Robbie Cano, What Do You Know?

Marisa ScolamieroAnalyst ISeptember 7, 2008

On Wednesday night, the Yankees played their second game of a three game series against Tampa Bay. After taking the first game, the Yankees were looking for a repeat to guarantee a series win.

I got a call from my dad on Wednesday night during the top of the third inning. While we were both thrilled that the Yankee offense was beating up on Edwin Jackson and Carl Pavano was holding off the Rays, my dad had a burning question.

On the previous play, Pudge Rodriguez hit a ball that looked like it could possibly bounce foul, but ended up bouncing fair. There were two outs, and Cano was on second. Most players are taught in little league that on two outs you run hard. On the other end of the phone my dad asks me, "Can you please explain to me why when Cano got to third he slowed up to see where the ball bounced? Doesn't he know there are two outs and he should be running hard? If it was foul they would've called him back. How doesn't a major league player know that on two outs he's supposed to run hard?"

I laughed a little bit before I responded. I explained that I too thought it was strange that Cano held up at third when he should have been motoring home instead of trotting in to score the run. I didn't have an answer to my dad's question, except that sometimes Cano does things that make it seem as if he is not aware of what is going on in the game. My dad said that he needed to start being responsible for what he was doing. He's not a rookie and after getting a new contract from the Yankees in the off-season he needed to start playing like he was worth the $3 million he's getting paid this year.

That conversation got me thinking. While Cano is most definitely a talented player, he sometimes makes plays that make him look like he's being lazy or unfocused. Other times, he is brilliant with his glove and demontrates power with his bat. Some people in baseball have said that the departure of Larry Bowa who served as the Yankees' third base and infield coach for three seasons is to blame for Cano's lackluster season. Bowa was known to ride Cano if he botched an easy ground ball or didn't realize how many outs there were in an inning and forgot to run hard. TV cameras would catch Bowa yelling in Cano's face in the dugout or even out on the field, and it was known that the two spent countless hours together working on the fundamentals.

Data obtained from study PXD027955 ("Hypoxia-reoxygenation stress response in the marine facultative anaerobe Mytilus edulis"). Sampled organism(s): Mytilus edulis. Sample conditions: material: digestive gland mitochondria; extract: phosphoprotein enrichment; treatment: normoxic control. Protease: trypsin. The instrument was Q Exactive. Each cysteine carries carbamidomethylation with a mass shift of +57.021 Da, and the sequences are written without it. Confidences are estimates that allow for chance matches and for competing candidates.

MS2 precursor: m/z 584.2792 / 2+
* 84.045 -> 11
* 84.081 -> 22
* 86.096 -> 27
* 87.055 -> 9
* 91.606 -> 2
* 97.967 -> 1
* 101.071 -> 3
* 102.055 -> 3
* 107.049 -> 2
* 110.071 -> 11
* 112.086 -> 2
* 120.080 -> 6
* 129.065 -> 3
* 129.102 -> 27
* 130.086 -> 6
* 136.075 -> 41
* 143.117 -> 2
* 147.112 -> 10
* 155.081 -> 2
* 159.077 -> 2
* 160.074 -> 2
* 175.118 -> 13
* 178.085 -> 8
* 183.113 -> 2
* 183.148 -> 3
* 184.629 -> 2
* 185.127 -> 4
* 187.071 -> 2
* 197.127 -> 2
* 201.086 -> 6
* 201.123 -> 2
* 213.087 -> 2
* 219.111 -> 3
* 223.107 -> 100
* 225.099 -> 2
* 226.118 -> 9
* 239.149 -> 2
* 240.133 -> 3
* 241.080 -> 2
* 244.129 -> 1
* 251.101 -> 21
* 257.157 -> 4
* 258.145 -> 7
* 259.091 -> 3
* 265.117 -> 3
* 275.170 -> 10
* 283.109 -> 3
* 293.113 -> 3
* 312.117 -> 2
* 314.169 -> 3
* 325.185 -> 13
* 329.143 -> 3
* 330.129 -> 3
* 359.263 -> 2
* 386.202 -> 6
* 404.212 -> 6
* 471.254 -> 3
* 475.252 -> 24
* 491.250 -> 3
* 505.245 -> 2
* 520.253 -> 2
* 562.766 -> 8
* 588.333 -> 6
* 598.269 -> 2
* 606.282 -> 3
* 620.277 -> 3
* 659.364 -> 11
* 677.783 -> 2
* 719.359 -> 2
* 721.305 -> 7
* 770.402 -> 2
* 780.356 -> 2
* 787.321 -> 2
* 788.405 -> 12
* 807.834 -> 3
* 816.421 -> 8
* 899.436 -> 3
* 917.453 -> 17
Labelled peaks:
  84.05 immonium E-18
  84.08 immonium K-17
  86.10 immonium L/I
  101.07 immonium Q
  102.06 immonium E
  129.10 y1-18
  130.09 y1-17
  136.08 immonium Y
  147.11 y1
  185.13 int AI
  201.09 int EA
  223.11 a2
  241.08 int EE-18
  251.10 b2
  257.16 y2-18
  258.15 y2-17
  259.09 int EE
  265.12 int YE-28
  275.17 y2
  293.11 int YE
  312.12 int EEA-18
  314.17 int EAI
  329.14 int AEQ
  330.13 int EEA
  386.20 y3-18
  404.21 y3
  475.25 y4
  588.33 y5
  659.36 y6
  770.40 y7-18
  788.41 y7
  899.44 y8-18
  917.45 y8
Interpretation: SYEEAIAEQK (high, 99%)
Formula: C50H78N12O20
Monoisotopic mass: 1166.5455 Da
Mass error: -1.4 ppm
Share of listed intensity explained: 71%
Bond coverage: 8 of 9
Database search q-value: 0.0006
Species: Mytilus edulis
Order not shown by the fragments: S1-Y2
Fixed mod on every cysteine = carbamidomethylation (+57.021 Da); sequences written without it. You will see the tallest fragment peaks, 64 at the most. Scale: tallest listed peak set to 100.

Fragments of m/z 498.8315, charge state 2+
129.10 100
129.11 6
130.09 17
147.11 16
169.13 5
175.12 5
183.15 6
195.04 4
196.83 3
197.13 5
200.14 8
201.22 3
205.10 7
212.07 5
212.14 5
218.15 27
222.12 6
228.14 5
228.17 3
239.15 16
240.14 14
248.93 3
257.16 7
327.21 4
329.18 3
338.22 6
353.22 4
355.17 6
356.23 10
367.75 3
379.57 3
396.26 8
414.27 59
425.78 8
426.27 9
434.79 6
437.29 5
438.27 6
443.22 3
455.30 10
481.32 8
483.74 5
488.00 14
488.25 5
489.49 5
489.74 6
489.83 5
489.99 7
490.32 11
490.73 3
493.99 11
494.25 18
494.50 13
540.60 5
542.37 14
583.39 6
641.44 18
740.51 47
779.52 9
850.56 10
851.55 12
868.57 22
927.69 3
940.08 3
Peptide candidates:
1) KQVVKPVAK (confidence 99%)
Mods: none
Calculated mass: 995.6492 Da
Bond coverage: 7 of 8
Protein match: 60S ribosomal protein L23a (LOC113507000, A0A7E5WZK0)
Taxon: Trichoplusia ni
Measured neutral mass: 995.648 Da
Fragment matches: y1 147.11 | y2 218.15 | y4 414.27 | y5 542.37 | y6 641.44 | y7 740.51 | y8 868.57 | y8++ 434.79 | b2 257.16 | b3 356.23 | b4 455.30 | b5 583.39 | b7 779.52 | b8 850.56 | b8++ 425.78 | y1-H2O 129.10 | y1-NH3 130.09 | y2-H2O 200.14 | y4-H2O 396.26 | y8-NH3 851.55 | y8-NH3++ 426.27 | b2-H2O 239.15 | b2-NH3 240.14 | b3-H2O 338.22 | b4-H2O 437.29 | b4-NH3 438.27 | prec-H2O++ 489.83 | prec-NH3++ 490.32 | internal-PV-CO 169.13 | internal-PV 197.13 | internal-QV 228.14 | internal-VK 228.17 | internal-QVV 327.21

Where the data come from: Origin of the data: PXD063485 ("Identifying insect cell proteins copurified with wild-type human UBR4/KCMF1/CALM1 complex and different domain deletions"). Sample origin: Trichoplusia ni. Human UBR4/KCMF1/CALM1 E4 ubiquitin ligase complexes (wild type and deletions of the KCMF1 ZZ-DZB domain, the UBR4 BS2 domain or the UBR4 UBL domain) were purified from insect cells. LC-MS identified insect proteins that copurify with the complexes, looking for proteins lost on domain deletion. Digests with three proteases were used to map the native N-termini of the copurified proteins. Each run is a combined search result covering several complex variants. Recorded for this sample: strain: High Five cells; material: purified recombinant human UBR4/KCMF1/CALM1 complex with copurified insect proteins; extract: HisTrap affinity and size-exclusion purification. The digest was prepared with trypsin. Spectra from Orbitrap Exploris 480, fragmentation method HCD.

If you were to ask Joe Girardi if he feels Cano's play is suffering due to the absence of Larry Bowa he would reply with an imfatic "No". Girardi has been saying that the coaching staff and even some of the players are on Cano when his head appears not to be in the game.

There is a very good chance though that Bowa's absence is effecting Cano more than anyone would like to admit. I don't think Robinson Cano is the type of player that doesn't care or doesn't work hard, but I do think that he can get distracted easily. He knows that he can make plays that other players can't, and there is nothing wrong with being confident in his abilities. Yet, you will never see Derek Jeter make a play with a "Look what I can do" expression on his face and he is a gold glove short stop.

It seems that Cano needs to be brought back down to earth from time to time, and Wednesday night is a clear example of that. With the Yankees fighting for their lives there is no room for anyone on the team not to grind out every play especially a young guy like Robinson Cano. If the Yankees hope to really make a play for the Wild Card they're going to need all of their players, especially Cano to play their best. That may mean that his teammates have to drill it into his head that no matter what level of ball you're playing at you ALWAYS run hard when there are two outs.